Saturday, March 10, 2012

Cost of solar power (19)

In this series of blog posts, I like to analyse the cost of solar power for projects at utility scale, say around 100 MW.  Every now and then, however, a smaller project comes along, which is suitable for my analysis and might have some public interest.

One such case is the University of Queensland’s solar array on the rooftops of four of the largest buildings at UQ.  The whole system is rated at 1.22 MW peak output from 5,004 polycrystalline silicon panels on a total rooftop space of 8,200 square metres.  The panels were supplied by Trina Solar.

This project was officially opened on 15 July 2011.  Engineering, procurement and construction cost AUD 4.85 million, and UQ spent (or I should say invested) a further AUD 2.65 million on a visitor centre, viewing platform, additional ground works, and the development of a public user interface. 

Let’s use the AUD 4.85 million figure for the cost of power generation, and not the combined figure of AUD 7.5 million.

A feature of the project is that Brisbane-based RedFlow has supplied a prototype 200kW zinc bromine battery bank that is connected to a 339kW section of panels.  The outcomes of this installation will be interesting to monitor, since the zinc bromine concept offers the promise of relatively cheap storage of electricity.

At the time of writing, a full year’s output has not been measured, but UQ says the system is on track to deliver 1.75 GWhr per annum and save emissions of 1,600 tonnes of CO2 annually.  (Note that much of the electricity generated in Queensland is from black coal, at around 900 kg CO2 per MWhr.)

I now evaluate the Levelised Electricity Cost (LEC) using my customary assumptions
          there is no inflation,
          taxation implications are neglected,
          projects are funded entirely by debt,
          all projects have the same interest rate (8%) and payback period (25 years), which means that the required rate of capital return is 9.4%,
          all projects have the same annual maintenance and operating costs (2% of the total project cost), and
          government subsidies are neglected.

For further commentary on my LEC methodology, see posts on Real cost of coal-fired power, LEC – the accountant’s view and Cost of solar power (10).  Note that I am now using annual maintenance costs of 2% rather than 3% as previously.

The results are:

Cost per peak Watt             AUD 3.98/Wp
LEC                                        AUD 316/MWhr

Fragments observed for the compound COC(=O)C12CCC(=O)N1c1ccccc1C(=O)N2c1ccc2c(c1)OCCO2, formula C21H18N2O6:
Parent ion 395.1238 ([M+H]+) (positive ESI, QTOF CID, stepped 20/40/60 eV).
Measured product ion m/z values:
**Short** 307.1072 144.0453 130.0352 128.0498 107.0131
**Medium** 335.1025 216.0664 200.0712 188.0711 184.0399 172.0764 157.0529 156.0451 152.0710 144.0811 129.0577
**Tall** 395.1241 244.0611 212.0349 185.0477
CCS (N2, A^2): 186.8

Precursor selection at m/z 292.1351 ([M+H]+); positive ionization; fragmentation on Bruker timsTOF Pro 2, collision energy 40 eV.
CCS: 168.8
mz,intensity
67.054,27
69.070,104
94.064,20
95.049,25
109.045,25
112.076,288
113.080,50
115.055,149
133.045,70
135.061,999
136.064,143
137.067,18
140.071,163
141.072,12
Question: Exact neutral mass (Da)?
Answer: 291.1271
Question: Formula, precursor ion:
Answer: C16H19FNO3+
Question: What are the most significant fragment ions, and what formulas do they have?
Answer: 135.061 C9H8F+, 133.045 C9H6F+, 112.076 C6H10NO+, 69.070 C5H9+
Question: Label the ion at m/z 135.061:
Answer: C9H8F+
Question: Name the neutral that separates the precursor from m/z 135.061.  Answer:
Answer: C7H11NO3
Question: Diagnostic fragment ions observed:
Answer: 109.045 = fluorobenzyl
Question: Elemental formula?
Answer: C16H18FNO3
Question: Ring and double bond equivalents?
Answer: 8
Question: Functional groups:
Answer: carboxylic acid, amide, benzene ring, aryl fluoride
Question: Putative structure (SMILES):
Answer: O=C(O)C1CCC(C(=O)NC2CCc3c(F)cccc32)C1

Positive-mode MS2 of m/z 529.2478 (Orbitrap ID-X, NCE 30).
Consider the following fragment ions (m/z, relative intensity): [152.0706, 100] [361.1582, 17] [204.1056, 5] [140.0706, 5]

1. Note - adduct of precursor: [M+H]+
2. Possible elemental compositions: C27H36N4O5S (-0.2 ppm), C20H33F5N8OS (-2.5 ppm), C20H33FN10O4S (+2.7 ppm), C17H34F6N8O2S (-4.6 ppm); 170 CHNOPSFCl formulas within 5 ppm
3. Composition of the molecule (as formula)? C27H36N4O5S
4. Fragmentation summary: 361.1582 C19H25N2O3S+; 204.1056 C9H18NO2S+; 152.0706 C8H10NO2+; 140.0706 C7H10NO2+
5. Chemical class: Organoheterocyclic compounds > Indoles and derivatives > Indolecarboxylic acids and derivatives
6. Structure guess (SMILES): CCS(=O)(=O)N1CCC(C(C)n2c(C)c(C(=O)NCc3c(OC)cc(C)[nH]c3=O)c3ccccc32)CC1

The components of the LEC are:
Capital           {0.094 × AUD 4.85 × 10^6}/{1,750 MWhr} = AUD 261/MWhr
O&M              {0.020 × AUD 4.85 × 10^6}/{1,750 MWhr} = AUD 55/MWhr

By way of comparison, LEC figures (in appropriate currency per MWhr) for all projects I’ve investigated are given below.  The number in brackets is the reference to the blog post, all of which appear with the title “Cost of solar power ([number])”:

(2)        AUD 183 (Nyngan, Australia, PV)
(3)        EUR 503 (Olmedilla, Spain, PV, 2008)
(3)        EUR 188 (Andasol I, Spain, trough, 2009)
(4)        AUD 236 (Greenough, Australia, PV)
(5)        AUD 397 (Solar Oasis, Australia, dish, 2014?)
(6)        USD 163 (Lazio, Italy, PV)
(7)        AUD 271 (Kogan Creek, Australia, CLFR pre-heat, 2012?)
(8)        USD 228 (New Mexico, CdTe thin film PV, 2011)
(9)        EUR 200 (Ibersol, Spain, trough, 2011)
(10)      USD 231 (Ivanpah, California, tower, 2013?)
(11)      CAD 409 (Stardale, Canada, PV, 2012)
(12)      USD 290 (Blythe, California, trough, 2012?)
(13)      AUD 285 (Solar Dawn, Australia, CLFR, 2013?)
(14)      AUD 263 (Moree Solar Farm, Australia, single-axis PV, 2013?)
(15)      EUR 350 (Lieberose, Germany, thin-film PV, 2009)
(16)      EUR 300 (Gemasolar, Spain, tower, 2011)
(17)      EUR 228 (Meuro, Germany, crystalline PV, 2012)
(18)      USD 204 (Crescent Dunes, USA, tower, 2013)
(19)      AUD 316 (University of Queensland, fixed PV, 2011)

[Note: all estimates made using 2% annual maintenance cost.]

The Capacity Factor for the UQ installation is 1,750 / (1.22 × 24 × 365) = 0.164, about what one would expect from fixed panels in a sunny location that had average daily exposure of 19.3 MJ/m^2 in 2011.

The LEC for the UQ installation is a little high compared to other recent projects such as the recently-opened Meuro project and the yet-to-start Moree Solar Farm (which at last report was having trouble securing finance so that construction could start).  It is, of course, a small project built on top of existing infrastructure, so it could not be expected to deliver the world’s best LEC.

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